The federal NDP has been making life difficult for the Alberta NDP since they formed government in 2015. From the introduction of the LEAP Manifesto at the federal NDP Convention held in Edmonton in 2016 the federal party has been nothing but trouble for the provincial party; and that doesn’t look like it’s about to change.
|The Canadian Press/Justin Tang|
Yesterday, federal NDP leader Jagmeet Singh announced BC has his support in the Trans Mountain dispute. Certainly, from a political point of view, support for the federal party is much stronger in BC than it can ever hope to be in Alberta. This wasn’t an announcement without thought; the parent party chose a side between the warring sibling Premiers.
Having a federal counterpart can be both a benefit and a curse. In terms of support, visibility and credibility, such as with the CPC in Alberta and the Liberals in the east, having a federal counterpart endorse a provincial candidate can be a huge benefit. If a provincial candidate can access an existing voter base, there is also a greater likelihood of success.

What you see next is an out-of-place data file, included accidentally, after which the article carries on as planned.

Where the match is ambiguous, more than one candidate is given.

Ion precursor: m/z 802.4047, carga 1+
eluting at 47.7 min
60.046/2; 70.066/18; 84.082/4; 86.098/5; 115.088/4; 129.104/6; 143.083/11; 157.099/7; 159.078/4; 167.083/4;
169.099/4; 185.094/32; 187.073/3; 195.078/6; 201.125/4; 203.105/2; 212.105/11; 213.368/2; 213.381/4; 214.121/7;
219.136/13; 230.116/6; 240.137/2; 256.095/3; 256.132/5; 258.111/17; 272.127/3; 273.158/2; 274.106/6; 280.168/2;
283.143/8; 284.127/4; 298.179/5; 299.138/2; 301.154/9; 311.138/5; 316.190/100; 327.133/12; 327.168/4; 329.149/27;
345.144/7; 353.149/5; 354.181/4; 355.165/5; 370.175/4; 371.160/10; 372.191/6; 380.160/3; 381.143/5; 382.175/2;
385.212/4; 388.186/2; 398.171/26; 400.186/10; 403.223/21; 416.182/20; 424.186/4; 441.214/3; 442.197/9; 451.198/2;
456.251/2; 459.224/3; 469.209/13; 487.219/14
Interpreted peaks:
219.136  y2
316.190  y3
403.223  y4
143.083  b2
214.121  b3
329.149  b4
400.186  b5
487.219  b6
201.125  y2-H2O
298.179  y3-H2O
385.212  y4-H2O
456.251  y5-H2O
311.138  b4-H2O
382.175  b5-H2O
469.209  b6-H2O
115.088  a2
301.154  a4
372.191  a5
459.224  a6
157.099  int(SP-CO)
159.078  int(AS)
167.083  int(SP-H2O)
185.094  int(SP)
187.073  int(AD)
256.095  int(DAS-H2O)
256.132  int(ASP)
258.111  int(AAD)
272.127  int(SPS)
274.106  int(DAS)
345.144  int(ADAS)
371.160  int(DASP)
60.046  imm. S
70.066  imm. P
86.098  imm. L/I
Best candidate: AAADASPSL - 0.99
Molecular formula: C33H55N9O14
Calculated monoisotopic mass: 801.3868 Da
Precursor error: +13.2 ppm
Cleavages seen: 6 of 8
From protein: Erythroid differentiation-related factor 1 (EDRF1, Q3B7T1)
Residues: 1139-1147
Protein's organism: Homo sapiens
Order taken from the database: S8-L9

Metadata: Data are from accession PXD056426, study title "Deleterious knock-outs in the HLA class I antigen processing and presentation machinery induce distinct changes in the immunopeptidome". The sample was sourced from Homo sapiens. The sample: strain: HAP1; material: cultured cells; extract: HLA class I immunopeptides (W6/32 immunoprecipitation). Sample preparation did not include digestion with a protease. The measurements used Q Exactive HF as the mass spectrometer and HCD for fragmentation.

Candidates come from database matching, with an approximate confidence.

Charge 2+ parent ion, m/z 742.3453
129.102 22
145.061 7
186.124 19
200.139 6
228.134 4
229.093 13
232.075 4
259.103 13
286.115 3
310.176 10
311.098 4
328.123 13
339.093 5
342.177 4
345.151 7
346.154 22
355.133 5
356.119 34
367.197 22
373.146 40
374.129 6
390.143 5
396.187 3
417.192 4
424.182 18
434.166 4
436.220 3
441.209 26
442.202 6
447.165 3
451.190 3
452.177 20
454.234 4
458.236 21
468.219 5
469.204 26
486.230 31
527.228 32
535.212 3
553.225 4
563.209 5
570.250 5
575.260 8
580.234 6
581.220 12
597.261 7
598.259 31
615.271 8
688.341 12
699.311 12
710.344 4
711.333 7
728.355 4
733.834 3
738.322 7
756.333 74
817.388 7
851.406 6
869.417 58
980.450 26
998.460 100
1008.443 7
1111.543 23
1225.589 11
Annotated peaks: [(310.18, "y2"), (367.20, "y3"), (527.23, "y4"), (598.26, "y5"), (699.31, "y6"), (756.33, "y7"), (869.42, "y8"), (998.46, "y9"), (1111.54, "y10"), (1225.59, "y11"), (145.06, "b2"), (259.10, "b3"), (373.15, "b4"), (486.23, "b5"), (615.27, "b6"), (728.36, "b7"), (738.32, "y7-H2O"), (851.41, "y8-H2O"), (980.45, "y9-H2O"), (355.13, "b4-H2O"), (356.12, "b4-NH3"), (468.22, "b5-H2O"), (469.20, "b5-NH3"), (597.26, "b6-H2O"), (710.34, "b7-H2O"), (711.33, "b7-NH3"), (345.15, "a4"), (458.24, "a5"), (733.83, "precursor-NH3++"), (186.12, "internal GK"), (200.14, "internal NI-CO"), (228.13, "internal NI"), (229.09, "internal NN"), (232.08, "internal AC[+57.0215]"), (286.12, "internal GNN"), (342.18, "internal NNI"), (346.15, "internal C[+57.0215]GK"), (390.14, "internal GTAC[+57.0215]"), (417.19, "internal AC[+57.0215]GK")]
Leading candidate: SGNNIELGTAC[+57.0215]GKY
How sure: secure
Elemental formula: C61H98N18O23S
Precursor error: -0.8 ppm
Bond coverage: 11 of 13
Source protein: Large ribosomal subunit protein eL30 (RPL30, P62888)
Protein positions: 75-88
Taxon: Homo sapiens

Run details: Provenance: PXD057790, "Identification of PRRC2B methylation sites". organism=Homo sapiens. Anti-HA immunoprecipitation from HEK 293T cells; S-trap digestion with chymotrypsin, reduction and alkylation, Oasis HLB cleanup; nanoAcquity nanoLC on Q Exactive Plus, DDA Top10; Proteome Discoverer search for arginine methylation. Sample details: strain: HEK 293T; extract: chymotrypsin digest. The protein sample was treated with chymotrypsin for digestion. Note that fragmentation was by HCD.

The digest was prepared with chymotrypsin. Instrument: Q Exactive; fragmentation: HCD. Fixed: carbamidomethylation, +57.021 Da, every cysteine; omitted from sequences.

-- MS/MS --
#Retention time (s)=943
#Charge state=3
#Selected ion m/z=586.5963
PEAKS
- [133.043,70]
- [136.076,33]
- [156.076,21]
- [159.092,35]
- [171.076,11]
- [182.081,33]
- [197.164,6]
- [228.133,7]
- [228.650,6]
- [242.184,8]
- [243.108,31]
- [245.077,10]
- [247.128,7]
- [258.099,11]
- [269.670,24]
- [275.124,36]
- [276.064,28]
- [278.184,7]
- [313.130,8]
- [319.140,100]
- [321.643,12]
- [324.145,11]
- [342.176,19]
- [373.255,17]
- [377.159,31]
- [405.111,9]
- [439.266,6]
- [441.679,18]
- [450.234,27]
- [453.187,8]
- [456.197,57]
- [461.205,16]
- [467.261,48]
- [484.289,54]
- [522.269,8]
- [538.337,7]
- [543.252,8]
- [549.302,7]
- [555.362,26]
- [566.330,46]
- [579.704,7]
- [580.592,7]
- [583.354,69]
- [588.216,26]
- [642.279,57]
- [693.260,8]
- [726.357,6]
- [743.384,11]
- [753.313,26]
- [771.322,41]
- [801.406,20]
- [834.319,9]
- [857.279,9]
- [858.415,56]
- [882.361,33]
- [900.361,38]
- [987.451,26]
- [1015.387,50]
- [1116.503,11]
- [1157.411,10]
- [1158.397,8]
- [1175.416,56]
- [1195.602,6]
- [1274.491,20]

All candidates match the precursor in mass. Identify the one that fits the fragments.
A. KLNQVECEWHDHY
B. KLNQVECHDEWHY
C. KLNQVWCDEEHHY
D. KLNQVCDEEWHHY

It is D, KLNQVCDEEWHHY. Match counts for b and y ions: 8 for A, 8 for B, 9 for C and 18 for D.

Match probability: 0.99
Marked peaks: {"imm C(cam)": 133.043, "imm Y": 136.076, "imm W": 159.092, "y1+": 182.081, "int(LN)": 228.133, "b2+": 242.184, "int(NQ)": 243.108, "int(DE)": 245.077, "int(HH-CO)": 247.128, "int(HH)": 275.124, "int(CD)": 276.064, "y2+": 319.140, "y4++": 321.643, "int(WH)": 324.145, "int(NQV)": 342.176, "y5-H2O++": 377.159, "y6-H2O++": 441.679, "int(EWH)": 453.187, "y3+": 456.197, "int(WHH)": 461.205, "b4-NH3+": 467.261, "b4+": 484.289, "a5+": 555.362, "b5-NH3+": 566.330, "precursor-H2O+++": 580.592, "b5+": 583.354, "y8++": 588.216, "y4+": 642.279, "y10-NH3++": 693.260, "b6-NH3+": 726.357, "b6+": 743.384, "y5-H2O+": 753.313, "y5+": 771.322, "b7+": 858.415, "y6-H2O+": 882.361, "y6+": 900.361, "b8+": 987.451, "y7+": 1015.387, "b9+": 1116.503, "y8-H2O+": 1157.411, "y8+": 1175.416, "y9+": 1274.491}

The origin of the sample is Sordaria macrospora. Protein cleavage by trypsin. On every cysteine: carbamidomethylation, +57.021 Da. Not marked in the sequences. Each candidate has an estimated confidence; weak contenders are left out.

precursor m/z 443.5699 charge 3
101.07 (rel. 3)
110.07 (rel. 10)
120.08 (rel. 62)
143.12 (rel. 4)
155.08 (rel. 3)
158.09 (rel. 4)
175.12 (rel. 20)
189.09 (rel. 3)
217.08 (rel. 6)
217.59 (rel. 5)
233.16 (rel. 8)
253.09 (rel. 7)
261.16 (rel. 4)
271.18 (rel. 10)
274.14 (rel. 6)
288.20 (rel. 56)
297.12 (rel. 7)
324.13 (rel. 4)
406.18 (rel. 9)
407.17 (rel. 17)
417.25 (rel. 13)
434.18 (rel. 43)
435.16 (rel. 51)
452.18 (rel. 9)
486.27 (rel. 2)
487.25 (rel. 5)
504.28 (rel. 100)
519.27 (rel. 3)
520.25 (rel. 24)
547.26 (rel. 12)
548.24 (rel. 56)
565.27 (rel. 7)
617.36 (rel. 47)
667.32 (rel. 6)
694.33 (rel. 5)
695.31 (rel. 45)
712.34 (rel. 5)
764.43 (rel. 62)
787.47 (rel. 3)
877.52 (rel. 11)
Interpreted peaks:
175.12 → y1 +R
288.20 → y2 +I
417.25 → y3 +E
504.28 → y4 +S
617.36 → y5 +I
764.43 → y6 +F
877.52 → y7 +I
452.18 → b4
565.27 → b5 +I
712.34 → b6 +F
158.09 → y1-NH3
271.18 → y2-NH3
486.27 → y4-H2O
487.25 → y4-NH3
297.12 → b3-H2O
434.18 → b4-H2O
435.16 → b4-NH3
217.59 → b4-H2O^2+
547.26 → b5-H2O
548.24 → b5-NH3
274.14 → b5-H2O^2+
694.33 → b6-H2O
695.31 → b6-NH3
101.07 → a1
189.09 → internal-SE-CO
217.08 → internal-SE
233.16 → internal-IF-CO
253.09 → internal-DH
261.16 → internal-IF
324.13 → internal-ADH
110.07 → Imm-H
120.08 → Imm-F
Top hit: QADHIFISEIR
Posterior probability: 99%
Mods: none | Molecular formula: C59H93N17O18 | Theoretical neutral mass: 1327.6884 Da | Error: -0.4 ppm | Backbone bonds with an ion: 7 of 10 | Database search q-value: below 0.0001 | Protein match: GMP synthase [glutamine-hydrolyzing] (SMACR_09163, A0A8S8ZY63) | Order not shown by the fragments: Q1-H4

Take, for instance, Devin Dreeshen‘s candidacy for the UCP in the upcoming Innisfail-Sylvan Lake by-election. His father, Earl Dreeshen, was first elected in 2008 to represent the CPC in the federal riding of Red Deer-Mountainview. The family name is a likely boon but there is also an existing base of support consisting of door knockers, donors and a current list of phone numbers and email addresses of probable voters. In politics, there are few things more valuable.
In the NDP’s case, at least in Alberta, their federal ties would best be described as a curse, as the opposition in the Legislature cannot help but gleefully mention at least a few times a week. Now Singh and the federal NDP have officially washed their hands of both Alberta and its governing party. The Alberta NDP can no longer ignore the fact that their connection to the federal NDP is a liability.
On the ground, few would disagree that Rachel Notley won the 2015 election in spite of her affiliation with the federal NDP and not because of it. The party’s provincial convention should be coming up soon and maybe the big question for the membership should be whether they would support the ND’s cutting the cord and making their own way in the world. It certainly appears they’re being forced to do that anyway.